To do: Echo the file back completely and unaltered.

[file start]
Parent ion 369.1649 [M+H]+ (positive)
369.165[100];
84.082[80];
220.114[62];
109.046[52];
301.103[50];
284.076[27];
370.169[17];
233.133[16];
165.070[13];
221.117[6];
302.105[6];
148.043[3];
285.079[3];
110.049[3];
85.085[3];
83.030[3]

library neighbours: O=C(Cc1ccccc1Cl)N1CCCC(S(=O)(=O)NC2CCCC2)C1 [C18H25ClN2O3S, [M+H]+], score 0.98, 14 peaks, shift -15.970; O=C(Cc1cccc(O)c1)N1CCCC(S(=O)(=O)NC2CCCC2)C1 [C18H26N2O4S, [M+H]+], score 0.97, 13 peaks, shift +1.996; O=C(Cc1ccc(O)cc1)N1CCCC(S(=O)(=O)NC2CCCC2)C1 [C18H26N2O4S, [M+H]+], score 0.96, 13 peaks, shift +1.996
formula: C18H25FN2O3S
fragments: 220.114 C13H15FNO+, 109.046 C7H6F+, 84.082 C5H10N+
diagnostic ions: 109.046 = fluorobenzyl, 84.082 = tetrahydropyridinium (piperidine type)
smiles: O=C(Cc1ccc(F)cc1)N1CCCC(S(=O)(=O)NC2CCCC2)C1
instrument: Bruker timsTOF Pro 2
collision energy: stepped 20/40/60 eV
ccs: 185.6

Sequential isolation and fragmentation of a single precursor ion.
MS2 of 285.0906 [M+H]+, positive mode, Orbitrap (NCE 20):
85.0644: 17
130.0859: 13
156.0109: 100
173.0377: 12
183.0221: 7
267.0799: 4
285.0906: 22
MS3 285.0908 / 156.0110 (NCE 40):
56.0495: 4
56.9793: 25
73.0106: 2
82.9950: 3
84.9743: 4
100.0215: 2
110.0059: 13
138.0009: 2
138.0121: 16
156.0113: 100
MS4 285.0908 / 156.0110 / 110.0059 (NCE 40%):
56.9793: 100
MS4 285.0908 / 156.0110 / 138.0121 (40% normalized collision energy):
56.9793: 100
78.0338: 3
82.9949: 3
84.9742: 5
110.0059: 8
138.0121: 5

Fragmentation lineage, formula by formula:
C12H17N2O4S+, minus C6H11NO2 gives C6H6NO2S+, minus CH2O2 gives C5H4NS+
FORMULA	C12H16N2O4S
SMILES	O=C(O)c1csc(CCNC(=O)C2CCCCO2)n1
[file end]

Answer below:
Parent ion 369.1649 [M+H]+ (positive)
369.165[100];
84.082[80];
220.114[62];
109.046[52];
301.103[50];
284.076[27];
370.169[17];
233.133[16];
165.070[13];
221.117[6];
302.105[6];
148.043[3];
285.079[3];
110.049[3];
85.085[3];
83.030[3]

library neighbours: O=C(Cc1ccccc1Cl)N1CCCC(S(=O)(=O)NC2CCCC2)C1 [C18H25ClN2O3S, [M+H]+], score 0.98, 14 peaks, shift -15.970; O=C(Cc1cccc(O)c1)N1CCCC(S(=O)(=O)NC2CCCC2)C1 [C18H26N2O4S, [M+H]+], score 0.97, 13 peaks, shift +1.996; O=C(Cc1ccc(O)cc1)N1CCCC(S(=O)(=O)NC2CCCC2)C1 [C18H26N2O4S, [M+H]+], score 0.96, 13 peaks, shift +1.996
formula: C18H25FN2O3S
fragments: 220.114 C13H15FNO+, 109.046 C7H6F+, 84.082 C5H10N+
diagnostic ions: 109.046 = fluorobenzyl, 84.082 = tetrahydropyridinium (piperidine type)
smiles: O=C(Cc1ccc(F)cc1)N1CCCC(S(=O)(=O)NC2CCCC2)C1
instrument: Bruker timsTOF Pro 2
collision energy: stepped 20/40/60 eV
ccs: 185.6

Sequential isolation and fragmentation of a single precursor ion.
MS2 of 285.0906 [M+H]+, positive mode, Orbitrap (NCE 20):
85.0644: 17
130.0859: 13
156.0109: 100
173.0377: 12
183.0221: 7
267.0799: 4
285.0906: 22
MS3 285.0908 / 156.0110 (NCE 40):
56.0495: 4
56.9793: 25
73.0106: 2
82.9950: 3
84.9743: 4
100.0215: 2
110.0059: 13
138.0009: 2
138.0121: 16
156.0113: 100
MS4 285.0908 / 156.0110 / 110.0059 (NCE 40%):
56.9793: 100
MS4 285.0908 / 156.0110 / 138.0121 (40% normalized collision energy):
56.9793: 100
78.0338: 3
82.9949: 3
84.9742: 5
110.0059: 8
138.0121: 5

Fragmentation lineage, formula by formula:
C12H17N2O4S+, minus C6H11NO2 gives C6H6NO2S+, minus CH2O2 gives C5H4NS+
FORMULA	C12H16N2O4S
SMILES	O=C(O)c1csc(CCNC(=O)C2CCCCO2)n1